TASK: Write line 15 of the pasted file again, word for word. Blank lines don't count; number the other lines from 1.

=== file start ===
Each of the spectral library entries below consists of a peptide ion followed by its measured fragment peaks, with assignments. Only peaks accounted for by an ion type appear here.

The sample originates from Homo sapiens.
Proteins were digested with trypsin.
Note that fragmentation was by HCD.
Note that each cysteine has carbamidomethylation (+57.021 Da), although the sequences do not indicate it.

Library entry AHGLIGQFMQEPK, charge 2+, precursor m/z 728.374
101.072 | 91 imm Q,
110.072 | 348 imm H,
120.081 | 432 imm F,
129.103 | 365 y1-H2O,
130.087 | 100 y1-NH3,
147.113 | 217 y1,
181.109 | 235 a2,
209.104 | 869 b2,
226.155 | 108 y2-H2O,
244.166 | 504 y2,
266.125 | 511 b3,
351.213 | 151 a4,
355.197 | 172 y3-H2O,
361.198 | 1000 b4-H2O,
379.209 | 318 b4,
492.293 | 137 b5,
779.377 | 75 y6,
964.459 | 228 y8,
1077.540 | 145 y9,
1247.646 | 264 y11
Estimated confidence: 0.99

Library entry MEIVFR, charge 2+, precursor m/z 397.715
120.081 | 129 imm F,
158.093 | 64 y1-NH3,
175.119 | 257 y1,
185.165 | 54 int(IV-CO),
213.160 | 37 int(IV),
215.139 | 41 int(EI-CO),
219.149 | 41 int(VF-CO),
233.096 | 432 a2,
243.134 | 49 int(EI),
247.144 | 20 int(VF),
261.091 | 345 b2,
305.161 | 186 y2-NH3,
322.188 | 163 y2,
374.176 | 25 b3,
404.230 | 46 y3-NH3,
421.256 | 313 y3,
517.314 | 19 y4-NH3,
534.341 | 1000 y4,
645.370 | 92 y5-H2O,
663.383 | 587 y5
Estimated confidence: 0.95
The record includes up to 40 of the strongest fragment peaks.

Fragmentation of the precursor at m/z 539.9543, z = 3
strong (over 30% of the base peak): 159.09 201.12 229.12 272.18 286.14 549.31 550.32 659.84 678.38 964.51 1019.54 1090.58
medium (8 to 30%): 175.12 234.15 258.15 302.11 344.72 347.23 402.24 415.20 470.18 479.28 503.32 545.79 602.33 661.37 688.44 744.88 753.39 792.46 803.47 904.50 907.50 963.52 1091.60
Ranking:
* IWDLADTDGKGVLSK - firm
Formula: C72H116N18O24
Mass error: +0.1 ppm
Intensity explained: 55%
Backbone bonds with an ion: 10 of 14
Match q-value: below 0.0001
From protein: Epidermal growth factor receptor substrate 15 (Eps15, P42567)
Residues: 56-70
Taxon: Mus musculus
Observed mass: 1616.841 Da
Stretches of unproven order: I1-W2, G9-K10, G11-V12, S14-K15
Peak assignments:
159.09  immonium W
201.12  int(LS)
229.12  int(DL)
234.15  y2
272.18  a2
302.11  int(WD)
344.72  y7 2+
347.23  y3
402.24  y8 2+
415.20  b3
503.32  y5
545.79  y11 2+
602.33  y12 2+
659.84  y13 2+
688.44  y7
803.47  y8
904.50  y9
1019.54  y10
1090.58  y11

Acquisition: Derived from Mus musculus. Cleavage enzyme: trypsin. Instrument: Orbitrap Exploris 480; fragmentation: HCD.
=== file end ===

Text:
226.155 | 108 y2-H2O,